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What is the common good? What happened to the common good? Can the common good be restored? Based, in part, on Robert Reich’s The Common Good, this course looks unabashedly at these questions and consider what Reich calls “the very essence of any society or nation.”

Tackling one question at a time, we’ll begin with a history of the common good in the United States and the ideals now embedded in law and institution that form the underpinnings of American identity. These consist of shared values—what we owe one another as citizens of the same society—the norms we abide by voluntarily, and the ideals (independence, fairness, empathy, self-control, reason) we seek to achieve.

Next, we’ll examine the decline of the common good in American life over the past half century, with particular emphasis on the present day. What are some examples of this decline? How have vices (greed, aggression, selfishness) become virtues to be admired? What exemplifies these trends?

Finally, we’ll discuss whether the common good can be restored. How might leaders rebuild trust in the institutions they oversee? What structural changes would engender an increased sense of connectivity? Is there any such thing as Truth? Justice?

According to Reich, this last question calls for an assessment of the moral obligations of citizenship; careful consideration of how we relate to honor, shame, patriotism, truth, and the meaning of leadership; and an expansion of America’s moral imagination.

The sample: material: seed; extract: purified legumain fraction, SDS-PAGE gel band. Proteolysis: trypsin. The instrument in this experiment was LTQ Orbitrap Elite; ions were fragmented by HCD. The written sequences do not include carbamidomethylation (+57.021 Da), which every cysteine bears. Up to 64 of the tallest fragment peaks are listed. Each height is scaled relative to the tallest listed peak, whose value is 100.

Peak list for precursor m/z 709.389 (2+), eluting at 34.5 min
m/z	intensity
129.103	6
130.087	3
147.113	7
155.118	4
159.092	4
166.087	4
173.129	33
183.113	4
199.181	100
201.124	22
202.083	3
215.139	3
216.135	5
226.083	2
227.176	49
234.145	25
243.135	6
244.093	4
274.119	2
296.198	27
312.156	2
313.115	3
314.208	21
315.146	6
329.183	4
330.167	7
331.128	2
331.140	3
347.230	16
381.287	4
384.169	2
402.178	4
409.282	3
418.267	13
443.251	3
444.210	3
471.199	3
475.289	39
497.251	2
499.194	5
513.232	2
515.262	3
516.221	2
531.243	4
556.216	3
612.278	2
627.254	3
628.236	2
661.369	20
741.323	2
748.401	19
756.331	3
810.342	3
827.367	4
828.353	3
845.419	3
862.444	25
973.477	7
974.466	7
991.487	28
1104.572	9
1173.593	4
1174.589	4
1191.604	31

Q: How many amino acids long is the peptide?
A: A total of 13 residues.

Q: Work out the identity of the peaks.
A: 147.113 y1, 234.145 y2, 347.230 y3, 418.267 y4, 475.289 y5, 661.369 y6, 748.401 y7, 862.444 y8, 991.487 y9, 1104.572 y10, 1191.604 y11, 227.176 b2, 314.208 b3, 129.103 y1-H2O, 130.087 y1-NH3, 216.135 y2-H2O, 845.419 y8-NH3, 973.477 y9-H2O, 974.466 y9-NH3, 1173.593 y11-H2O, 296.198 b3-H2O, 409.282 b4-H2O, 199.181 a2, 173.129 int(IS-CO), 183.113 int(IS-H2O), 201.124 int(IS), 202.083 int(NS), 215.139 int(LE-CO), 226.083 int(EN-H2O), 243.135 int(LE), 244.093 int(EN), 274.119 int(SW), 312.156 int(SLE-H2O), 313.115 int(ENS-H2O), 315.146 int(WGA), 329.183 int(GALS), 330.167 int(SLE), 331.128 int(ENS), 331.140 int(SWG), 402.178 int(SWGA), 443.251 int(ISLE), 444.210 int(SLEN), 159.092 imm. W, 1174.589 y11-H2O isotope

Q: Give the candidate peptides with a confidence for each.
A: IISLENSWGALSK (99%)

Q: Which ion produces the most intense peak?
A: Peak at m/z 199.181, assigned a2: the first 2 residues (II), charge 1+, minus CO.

Recommended: Robert Reich, The Common Good (Alfred A. Knopf, 2018).

Larry Litecky, PhD, University of Minnesota, is past president of Century College, a position he held for 12 years. Following that, he served as Senior Academic Vice Chancellor for Academic and Student Affairs in the Minnesota State system. Prior to his presidency, Litecky taught Humanities and American Studies at Minneapolis Community and Technical College. He also was elected to four two-year terms as the president of the state Minnesota Community College Faculty Association. Litecky currently works as a College Leadership Coach through Achieving the Dream, a national non-governmental network dedicated to student success in higher education.

Cancellations are subject to a 10 percent processing fee if received five or fewer working days before the program start. Refunds are not granted if you cancel on or after the first day of the program. Notice may be emailed to ccapsinfo@umn.edu.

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